Introduction and welcome
I am proud to introduce ECGI’s new blog which has as its first theme: Responsible Capitalism. This will be an important theme for ECGI research in the years ahead. The issues of sustainability, inequality and exclusion create new challenges for capitalism and corporate governance. Stimulating capitalism to act more responsibly is an effective way to make markets, companies and governments respond to today’s ESG challenges while safeguarding creativity, innovation, and climate-compatible growth. ECGI’s global network of top-level academics, influential policymakers and concerned business leaders is ideally composed and exceptionally capable of discussing the fundamental challenges facing global capitalism today and tomorrow. A collection of blog submissions are an ideal format to begin to diagnose these fundamental issues and to suggest avenues of research along with remedies and policies to design governance systems that make capitalism behave more responsibly.
Our aim should be to acknowledge the shortcomings and failures of capitalism and to look for ways to improve it
Capitalism is a system for the creation and distribution of wealth. Like any human product, capitalism certainly does not work perfectly. It has many shortcomings. But economic history suggests that per capita income levels in countries were capitalism is the dominant system are higher and grow faster over a longer period than in countries that have tried other systems. Other systems, certainly large ones, have not fared better on ecological measures. Our aim should be to acknowledge the shortcomings and failures of capitalism and to look for ways to improve it.
Capitalism has at least four major shortcomings.
- First, capitalism leads to inequalities. Although it is probably the case that capitalism improves economic growth and raises average income levels it is certainly not clear that under capitalism income inequality declines and that every citizen benefits from increased growth.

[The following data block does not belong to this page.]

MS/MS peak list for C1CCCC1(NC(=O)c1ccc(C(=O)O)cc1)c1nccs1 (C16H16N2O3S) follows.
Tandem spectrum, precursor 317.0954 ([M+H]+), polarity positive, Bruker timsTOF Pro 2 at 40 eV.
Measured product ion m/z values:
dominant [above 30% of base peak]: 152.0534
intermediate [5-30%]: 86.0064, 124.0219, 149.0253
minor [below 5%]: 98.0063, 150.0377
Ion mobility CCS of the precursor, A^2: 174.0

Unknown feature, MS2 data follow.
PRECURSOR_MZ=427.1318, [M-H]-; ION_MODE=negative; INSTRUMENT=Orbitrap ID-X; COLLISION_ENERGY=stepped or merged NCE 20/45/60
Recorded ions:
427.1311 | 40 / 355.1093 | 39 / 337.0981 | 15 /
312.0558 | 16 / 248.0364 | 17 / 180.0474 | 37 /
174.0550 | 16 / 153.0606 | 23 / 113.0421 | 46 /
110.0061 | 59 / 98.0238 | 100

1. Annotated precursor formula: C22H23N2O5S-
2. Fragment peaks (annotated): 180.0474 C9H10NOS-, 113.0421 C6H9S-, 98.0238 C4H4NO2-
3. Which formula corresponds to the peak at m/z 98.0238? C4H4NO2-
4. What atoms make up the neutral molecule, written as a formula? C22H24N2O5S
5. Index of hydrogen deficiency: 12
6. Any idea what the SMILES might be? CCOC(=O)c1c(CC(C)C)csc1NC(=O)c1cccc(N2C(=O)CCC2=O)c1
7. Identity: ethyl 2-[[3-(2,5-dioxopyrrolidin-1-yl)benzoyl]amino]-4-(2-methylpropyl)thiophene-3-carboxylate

- Second, the capitalist system can be unstable. The many financial crises over the past two centuries illustrate this instability.
- Third, left on its own, capitalism handles ecological issues and sustainability imperfectly. It is not a surprise that short-termism has become a characteristic of modern capitalism and that there are many appeals for sustainability.
- Fourth, many individuals, families and communities do not participate in the capitalist system and are consequently excluded from the wealth creation process. This exclusion happens within countries, as poverty and unemployment levels show, and between countries, as demonstrated by the huge levels of global economic inequality. I believe such exclusion does not take place by design but is, rather, the consequence of how the capitalist system works. The call for measures to make capitalism more inclusive is therefore more than justified.
Making capitalism more responsible means that the capitalistic system must take responsibility for its shortcomings and must develop practices, policies and regulations that correct them. Much of this will be the topics of blog articles and research papers written by scholars, policymakers and business people in the coming months and years. I cannot try to speculate about the ideas that will come forward. But personally, I see two big tracks for capitalism to take greater responsibility for its shortcomings. Other contributions will advocate different tracks.